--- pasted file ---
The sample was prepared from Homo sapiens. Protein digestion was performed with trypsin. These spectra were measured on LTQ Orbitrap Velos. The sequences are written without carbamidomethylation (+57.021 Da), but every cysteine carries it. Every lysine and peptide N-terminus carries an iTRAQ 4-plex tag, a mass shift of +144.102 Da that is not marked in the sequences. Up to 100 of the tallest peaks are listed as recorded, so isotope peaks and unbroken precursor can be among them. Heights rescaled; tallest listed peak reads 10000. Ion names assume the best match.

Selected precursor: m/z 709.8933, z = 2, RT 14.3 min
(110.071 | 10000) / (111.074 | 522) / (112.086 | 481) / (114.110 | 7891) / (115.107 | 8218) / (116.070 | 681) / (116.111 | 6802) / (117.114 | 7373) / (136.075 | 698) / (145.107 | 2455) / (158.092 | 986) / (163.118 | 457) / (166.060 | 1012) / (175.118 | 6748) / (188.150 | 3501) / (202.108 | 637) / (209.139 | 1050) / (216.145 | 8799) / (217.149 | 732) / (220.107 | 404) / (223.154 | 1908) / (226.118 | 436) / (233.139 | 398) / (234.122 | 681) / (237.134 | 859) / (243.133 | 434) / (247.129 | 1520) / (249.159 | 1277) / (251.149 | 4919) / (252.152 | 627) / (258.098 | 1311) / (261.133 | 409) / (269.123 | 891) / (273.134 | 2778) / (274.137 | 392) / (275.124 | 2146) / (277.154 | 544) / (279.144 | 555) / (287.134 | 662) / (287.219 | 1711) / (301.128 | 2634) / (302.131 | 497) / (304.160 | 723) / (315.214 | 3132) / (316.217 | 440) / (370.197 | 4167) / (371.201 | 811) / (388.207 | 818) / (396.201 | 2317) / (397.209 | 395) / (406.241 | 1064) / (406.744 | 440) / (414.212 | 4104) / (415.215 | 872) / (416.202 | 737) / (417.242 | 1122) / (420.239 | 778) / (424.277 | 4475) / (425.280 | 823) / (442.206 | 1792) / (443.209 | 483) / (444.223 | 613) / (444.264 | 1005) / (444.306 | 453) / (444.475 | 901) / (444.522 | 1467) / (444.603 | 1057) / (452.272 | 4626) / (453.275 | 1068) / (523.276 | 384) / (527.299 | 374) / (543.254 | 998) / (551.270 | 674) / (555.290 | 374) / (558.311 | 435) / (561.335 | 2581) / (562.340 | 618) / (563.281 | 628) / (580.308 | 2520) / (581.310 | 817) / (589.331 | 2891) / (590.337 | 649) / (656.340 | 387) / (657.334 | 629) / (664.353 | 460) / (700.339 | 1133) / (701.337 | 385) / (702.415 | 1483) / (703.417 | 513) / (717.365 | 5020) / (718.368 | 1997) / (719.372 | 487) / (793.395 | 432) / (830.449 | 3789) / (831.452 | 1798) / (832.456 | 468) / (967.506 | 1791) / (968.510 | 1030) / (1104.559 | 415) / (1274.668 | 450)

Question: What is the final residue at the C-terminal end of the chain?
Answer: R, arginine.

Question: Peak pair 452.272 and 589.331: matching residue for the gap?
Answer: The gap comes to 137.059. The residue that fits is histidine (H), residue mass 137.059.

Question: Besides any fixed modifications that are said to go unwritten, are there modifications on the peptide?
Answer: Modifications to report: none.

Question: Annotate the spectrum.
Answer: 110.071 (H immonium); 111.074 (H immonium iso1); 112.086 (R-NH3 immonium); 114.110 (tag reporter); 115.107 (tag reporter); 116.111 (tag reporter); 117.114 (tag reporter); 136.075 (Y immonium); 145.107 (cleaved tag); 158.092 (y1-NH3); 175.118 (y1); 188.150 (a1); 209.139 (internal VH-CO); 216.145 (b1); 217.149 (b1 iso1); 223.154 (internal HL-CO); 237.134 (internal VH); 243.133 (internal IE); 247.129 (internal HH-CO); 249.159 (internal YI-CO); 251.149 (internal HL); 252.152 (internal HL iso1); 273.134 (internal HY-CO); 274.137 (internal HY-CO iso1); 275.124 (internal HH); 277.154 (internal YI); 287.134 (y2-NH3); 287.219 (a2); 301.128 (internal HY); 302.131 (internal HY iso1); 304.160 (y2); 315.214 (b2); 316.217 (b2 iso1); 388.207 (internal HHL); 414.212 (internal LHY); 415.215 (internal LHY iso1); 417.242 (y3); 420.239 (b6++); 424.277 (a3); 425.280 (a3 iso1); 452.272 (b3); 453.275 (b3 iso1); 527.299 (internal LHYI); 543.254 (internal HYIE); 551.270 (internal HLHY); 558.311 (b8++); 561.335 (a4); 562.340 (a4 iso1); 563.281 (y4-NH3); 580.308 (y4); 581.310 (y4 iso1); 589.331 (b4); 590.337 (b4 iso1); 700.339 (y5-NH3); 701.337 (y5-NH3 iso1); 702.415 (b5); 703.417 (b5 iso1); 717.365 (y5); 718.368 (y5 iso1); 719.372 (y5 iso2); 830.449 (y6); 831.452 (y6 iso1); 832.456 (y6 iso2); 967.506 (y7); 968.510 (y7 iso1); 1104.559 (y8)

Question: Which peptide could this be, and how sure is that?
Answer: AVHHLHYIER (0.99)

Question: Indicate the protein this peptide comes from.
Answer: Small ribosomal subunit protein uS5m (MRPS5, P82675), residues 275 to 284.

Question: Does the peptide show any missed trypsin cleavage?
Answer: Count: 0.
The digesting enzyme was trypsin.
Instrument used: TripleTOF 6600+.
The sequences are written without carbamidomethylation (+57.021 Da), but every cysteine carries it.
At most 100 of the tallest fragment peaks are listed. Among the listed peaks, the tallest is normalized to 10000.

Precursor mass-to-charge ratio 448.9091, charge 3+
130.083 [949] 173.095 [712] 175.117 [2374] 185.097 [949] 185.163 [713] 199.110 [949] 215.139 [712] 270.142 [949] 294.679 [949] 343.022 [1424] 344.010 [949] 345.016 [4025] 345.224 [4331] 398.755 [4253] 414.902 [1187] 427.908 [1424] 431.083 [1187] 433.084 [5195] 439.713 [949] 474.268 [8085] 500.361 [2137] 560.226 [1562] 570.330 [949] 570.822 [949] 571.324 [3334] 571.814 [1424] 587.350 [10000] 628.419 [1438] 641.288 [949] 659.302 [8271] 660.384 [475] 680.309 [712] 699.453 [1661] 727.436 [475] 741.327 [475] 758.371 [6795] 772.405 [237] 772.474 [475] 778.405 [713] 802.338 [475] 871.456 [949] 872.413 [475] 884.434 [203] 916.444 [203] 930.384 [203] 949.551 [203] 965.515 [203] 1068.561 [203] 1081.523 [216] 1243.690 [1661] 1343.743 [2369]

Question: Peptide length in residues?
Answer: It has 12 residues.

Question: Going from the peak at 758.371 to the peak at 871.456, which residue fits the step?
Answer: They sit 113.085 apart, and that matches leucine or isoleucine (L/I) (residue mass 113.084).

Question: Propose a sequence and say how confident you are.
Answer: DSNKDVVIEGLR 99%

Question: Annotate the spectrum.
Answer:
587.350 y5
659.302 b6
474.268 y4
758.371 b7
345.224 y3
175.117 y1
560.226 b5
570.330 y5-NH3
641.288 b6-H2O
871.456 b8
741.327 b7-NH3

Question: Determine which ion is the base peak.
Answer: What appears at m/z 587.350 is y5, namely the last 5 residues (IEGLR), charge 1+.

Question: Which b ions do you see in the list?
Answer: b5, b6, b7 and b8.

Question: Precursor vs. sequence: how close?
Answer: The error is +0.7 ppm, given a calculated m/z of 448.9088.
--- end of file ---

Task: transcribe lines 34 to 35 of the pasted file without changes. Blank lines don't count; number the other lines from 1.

474.268 y4
758.371 b7